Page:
The Art and Science of Building a Team
By Patrick Burkhardt, Founder & Chief Idea Person at Luxpitality
As the Chief Idea Person of Luxpitality, an international, San Diego-based hospitality company that connects new-age businesses with the most unique hotels for corporate events, meetings, group trips and team-building experiences, I am in the business of building teams.
When I think about the key tactics I've implemented myself at Luxpitality, I see four common threads on how to successfully approach building a team to suit the specific needs of the company.
Partner with someone who shares your passion
As a general rule, partnering with someone who shares your passion and can be your sounding board for ideas is a great place to start when thinking about the company culture you want to create. For me, my Co-Conspirator Rigel Bitterman is this person. When I first launched Luxpitality, I spent too much time trying to put a square peg through a round hole, and that got me nowhere. Instead, I took a step back and shifted my energy into finding and bringing on board the one person who I knew was just as passionate as I am. Together, Rigel and I are two of the most passionate people I know, and this is a big reason why our company has grown at the fast pace it has over the past two years. Bringing on that first person to serve as your partner is a very important decision—it might be even one of the most important decisions you'll make as a founder of a company—because they'll end up being the foundation for the rest of the company.
Invest time in hiring the right team members
Hiring is arguably one of the most important things any company does because the team you build and the company culture you create will always determine whether you succeed or fail. Taking the time to select the right team members who will fit your company's long-term vision and company culture will be extremely beneficial, even if it means spending a bulk of time on the front end while recruiting and interviewing. Start by making sure that the people you bring on to your team have a passion for what you do, and see a sense of purpose behind your mission. Hiring someone just because you need a body to produce the work can, in the long-term, harm the team, and co st you more money. Investing time and resources into the people who truly embody the culture of the company and are the "right" fit, have immense payoffs. I want our employees to "walk the walk and talk the talk" when it comes to our company culture. This energy and engagement is contagious, and when the team is in line with our vision and values, the whole company works seamlessly together—delivering quality results. When hiring, I also look for self-sufficient rock stars. Purpose-driven, self-starters add a lot of value to a company because they're driven by passion, value-creation and fulfilment.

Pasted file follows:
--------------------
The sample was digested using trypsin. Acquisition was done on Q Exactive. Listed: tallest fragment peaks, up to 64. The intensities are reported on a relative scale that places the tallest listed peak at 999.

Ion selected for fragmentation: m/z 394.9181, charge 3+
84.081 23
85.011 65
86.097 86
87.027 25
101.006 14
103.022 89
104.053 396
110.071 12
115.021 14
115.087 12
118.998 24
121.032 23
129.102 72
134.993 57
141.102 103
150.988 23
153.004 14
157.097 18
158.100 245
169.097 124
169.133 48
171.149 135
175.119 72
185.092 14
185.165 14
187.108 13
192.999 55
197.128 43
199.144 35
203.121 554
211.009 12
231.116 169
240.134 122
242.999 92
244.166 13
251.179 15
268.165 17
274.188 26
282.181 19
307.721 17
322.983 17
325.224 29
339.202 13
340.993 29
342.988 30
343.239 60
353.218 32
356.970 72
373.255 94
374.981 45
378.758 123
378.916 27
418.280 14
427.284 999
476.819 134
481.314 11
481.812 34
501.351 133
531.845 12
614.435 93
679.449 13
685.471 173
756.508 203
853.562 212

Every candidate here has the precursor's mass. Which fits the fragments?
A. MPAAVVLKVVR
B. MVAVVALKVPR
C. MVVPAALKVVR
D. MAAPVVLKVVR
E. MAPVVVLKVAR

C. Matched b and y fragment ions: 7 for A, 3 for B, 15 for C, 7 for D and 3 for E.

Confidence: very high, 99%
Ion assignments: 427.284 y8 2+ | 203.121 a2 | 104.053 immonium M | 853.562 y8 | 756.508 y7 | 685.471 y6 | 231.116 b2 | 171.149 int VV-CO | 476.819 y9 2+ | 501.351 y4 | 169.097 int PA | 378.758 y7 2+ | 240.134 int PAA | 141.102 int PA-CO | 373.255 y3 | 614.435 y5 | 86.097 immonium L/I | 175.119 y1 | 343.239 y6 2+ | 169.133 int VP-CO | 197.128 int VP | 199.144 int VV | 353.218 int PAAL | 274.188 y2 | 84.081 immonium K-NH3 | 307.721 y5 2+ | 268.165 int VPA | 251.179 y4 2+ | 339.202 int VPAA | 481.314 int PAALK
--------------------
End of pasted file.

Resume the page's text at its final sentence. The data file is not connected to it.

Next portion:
Facilitate a creative environment for the team to thrive in
The best $100 I've ever spent was on a membership to a rock climbing gym. My business partner Rigel has one too, and we go there together almost every day. This not only allows us to hit the wall together and get a workout in while bouncing around ideas and talk about our business, but it also offers us a creative environment (that's outside the box and different from our office) to get the creative juices flowing. We also do a lot of strategizing during early morning runs. The point here is that it's important to think outside the box and engage with your team members in different environments. A creative environment can even empower a team member in a new way, creating different results then they'd produce in the day-to-day environment.
Get to know each other
I think it's extremely important to get to know your team members both inside and outside the office. By no means do I think you must become best friends with everyone on your team, but engaging with the team offsite gives team members the opportunity to appreciate one another for more than just the job they do. When Rigel and I go to our rock climbing gym, we always ask each other questions and strive to learn more about each other, and we connect and oftentimes come up with our best business strategies.
Also, you may recognize some strengths that you may not see in the office that you can leverage to empower the team member inside the office.
Without a killer team, your company will most likely not see success, and there is no achieving one without the other. Next time you sit down to think about the most effective ways for your company to meet its goals, consider starting from the ground up, there is no greater asset to a company than an awesome team.
Crowe PR for Luxpitality